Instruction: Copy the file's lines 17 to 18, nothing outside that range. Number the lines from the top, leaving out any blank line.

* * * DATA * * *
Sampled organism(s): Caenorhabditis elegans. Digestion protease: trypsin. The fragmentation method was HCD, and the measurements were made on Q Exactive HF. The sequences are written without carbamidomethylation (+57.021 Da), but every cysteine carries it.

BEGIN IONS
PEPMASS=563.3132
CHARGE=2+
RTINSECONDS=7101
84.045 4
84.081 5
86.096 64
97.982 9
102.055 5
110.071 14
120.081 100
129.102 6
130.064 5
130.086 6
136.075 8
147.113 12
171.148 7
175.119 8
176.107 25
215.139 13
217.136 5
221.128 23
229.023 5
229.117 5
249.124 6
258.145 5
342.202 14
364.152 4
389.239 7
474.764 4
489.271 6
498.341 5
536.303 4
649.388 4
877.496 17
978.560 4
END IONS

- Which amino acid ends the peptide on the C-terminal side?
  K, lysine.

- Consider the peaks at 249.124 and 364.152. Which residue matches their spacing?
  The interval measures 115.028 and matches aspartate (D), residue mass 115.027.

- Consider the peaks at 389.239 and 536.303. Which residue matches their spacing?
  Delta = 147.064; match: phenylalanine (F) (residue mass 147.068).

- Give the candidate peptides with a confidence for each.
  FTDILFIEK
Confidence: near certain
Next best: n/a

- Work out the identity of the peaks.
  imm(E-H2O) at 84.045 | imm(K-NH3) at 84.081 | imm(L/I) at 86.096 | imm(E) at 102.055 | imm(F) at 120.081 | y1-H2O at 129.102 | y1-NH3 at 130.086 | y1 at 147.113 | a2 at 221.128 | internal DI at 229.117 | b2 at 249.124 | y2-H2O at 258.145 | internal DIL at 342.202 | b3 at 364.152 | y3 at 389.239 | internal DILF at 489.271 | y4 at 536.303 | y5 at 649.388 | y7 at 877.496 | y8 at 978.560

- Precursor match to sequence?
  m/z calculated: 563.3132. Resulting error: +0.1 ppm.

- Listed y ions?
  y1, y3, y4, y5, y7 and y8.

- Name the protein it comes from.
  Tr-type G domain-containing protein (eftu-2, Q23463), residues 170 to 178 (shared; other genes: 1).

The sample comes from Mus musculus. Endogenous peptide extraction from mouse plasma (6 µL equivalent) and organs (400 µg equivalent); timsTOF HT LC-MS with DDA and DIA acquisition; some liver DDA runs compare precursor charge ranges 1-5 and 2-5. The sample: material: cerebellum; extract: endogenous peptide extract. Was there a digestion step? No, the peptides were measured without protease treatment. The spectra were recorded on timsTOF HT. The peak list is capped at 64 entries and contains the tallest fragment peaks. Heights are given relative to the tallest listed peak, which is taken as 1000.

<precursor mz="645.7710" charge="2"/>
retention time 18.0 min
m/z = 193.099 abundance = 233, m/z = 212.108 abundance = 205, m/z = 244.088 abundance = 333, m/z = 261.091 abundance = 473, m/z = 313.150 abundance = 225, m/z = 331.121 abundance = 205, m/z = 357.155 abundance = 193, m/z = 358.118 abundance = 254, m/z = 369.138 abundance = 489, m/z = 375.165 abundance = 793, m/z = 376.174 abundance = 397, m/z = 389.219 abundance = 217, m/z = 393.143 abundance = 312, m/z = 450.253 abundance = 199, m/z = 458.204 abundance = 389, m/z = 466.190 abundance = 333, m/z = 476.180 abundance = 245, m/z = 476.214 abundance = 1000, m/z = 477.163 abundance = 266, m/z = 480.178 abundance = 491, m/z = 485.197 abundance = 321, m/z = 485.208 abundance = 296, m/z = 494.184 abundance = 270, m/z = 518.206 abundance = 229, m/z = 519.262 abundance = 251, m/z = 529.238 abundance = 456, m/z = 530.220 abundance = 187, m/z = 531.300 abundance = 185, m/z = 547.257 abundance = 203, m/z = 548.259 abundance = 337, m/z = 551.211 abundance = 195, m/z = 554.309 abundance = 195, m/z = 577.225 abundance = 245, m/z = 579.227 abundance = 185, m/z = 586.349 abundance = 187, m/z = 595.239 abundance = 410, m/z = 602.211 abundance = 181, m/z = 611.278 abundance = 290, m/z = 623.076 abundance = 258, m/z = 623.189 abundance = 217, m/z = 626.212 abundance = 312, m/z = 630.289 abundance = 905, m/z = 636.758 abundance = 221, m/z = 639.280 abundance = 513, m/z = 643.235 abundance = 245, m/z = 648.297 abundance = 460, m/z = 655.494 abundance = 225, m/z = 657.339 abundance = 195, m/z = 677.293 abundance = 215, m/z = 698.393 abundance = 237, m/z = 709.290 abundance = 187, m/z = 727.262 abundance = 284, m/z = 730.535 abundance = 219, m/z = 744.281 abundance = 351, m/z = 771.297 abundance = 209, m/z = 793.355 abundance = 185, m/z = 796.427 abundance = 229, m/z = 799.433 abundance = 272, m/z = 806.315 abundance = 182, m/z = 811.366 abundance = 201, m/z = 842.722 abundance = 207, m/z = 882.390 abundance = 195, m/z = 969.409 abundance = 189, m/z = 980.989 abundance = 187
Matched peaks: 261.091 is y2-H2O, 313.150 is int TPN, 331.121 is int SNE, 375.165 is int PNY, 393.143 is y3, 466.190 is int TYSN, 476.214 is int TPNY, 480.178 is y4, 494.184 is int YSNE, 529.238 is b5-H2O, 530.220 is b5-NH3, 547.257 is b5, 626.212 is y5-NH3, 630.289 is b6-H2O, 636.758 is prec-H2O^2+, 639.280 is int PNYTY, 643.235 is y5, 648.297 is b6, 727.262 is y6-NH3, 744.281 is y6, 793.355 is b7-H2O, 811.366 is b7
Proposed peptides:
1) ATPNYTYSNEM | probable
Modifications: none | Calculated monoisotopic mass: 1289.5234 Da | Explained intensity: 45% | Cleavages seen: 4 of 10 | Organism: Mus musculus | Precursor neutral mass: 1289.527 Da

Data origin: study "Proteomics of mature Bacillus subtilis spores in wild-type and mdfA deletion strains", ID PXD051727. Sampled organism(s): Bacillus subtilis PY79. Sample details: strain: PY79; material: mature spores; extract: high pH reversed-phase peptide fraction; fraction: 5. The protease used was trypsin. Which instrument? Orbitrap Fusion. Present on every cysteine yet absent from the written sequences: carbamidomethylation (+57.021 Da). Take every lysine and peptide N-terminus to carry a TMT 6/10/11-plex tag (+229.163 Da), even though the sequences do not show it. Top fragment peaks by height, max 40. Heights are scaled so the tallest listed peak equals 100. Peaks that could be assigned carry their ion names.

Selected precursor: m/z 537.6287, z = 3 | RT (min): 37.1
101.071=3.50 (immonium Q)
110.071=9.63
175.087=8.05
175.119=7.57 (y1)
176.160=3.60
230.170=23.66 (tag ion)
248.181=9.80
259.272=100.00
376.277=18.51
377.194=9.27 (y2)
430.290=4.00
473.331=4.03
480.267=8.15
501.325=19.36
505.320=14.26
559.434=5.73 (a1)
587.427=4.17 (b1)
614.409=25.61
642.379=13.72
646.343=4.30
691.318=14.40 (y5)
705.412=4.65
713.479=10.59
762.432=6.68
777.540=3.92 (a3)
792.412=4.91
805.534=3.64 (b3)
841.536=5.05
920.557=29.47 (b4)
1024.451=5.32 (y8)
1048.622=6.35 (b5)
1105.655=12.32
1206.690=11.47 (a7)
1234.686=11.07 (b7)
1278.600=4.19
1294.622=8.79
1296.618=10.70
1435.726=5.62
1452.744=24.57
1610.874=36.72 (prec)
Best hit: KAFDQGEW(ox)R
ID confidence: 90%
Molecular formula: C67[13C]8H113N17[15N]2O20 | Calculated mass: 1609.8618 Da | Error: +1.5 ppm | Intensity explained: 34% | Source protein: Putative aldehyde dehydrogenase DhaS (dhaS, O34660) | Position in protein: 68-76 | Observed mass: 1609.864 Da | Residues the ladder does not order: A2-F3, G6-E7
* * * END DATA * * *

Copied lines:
147.113 12
171.148 7